Superman #38 came out this week, the last issue of the Ulysses storyline and the end of the first arc by Geoff Johns, John Romita Jr., and Klaus Janson.
This story has been a sort of slow burn with big art. The overarching theme of Ulysses being a sort of Superman origin analogue looked through a mirror darkly was an interesting one. But the individual issues sort of moved things forward little by little. And Romita filled each issue with large panels, splash pages, and double splash pages. This could have been a 3 issue story if it was thumbnailed in usual page layouts.
For me, the most interesting parts of this arc has been when Johns' has looked at Superman's supporting cast, bringing things away from Lobdell's world and back to a more classic feel. And, luckily, this issue has a healthy dose of that. I wouldn't mind a couple of issues just of the Daily Planet crew!
But the big part of this issue was the reveal of a new power and a new confidante. And I am going to give both of these some time before I render a final verdict.
I think I have stated my opinion on Romita's art enough. It just doesn't work for me. And working mostly in large panels I think weakens his art.
Last issue ended when Superman convinced Ulysses to not slaughter Earth people for fuel for The Great World. The result of that was the destruction of Ulysses' adopted planet.
Back on Earth and in the midst of a brawl with Ulysses, Superman takes time to speak to the masses who thought they would be living in paradise. These people are griping about heading back to a world where they are sick or penniless. It is something of a sad commentary on humanity.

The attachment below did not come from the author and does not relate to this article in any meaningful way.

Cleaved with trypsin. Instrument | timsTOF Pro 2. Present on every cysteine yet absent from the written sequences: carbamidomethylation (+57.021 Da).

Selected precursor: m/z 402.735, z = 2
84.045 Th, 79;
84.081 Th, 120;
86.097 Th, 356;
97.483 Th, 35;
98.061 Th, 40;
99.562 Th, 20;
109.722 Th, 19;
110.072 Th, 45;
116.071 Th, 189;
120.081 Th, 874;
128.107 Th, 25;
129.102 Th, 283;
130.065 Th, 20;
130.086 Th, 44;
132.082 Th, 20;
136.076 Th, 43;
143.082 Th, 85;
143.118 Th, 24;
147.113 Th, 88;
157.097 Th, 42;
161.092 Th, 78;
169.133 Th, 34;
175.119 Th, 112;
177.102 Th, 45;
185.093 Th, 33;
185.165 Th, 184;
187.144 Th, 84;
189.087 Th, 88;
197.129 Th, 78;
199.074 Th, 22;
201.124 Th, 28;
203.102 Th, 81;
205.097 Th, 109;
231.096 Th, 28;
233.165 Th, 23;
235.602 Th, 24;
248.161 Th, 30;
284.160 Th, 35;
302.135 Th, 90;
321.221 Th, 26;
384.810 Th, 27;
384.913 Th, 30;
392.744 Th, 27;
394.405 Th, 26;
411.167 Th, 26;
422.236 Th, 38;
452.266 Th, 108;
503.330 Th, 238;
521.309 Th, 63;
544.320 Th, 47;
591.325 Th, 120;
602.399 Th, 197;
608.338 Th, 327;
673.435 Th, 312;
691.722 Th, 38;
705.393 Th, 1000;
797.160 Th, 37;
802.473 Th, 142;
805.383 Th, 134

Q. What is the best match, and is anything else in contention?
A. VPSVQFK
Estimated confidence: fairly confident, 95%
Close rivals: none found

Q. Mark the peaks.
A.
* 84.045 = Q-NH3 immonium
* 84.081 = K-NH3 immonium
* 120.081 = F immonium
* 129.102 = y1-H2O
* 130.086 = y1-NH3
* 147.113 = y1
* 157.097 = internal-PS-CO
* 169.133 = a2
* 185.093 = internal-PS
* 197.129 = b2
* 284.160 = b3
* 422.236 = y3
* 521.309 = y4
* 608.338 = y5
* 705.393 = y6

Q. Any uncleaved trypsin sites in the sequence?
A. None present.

But Superman says that people need to look at themselves and this imperfect world for help and hope. It's a decent speech to remind people that we all need to help each other. Some classic Superman sentiment there.
One of my consistent pet peeves about the New 52 has been the underutilization of Lois. I thought Johns was going to work Lois more into the mix. We have seen her in every issue. But she doesn't do too much in this issue other than stand there and smile. And that panel with the vacant stare ... weird.
Superman does brawl with Ulysses, initially in Metropolis and then away from innocents. And then, when Ulysses threatens to destroy the Earth, Superman unleashes *his* new power - a super flare. In fact, Romita uses 5 pages to show us it.
One thing I sort of like about this is the Dragon Ball Z feel to this. This isn't a surgical attack. This is huge and seems uncontrollable. I guess 'Final Flash' was taken as a power name?
But is it a new Kryptonian power?
Kara has been doing it for two plus years.
Just like that, Ulysses is defeated.
So there is nothing but the wrap up.
Superman wakes up in the Batcave. Batman retrieved Superman's unconscious body. This 'super flare' incinerated everything in a quarter mile but also expended all of Superman's energy. Until he recharges, he is human and vulnerable.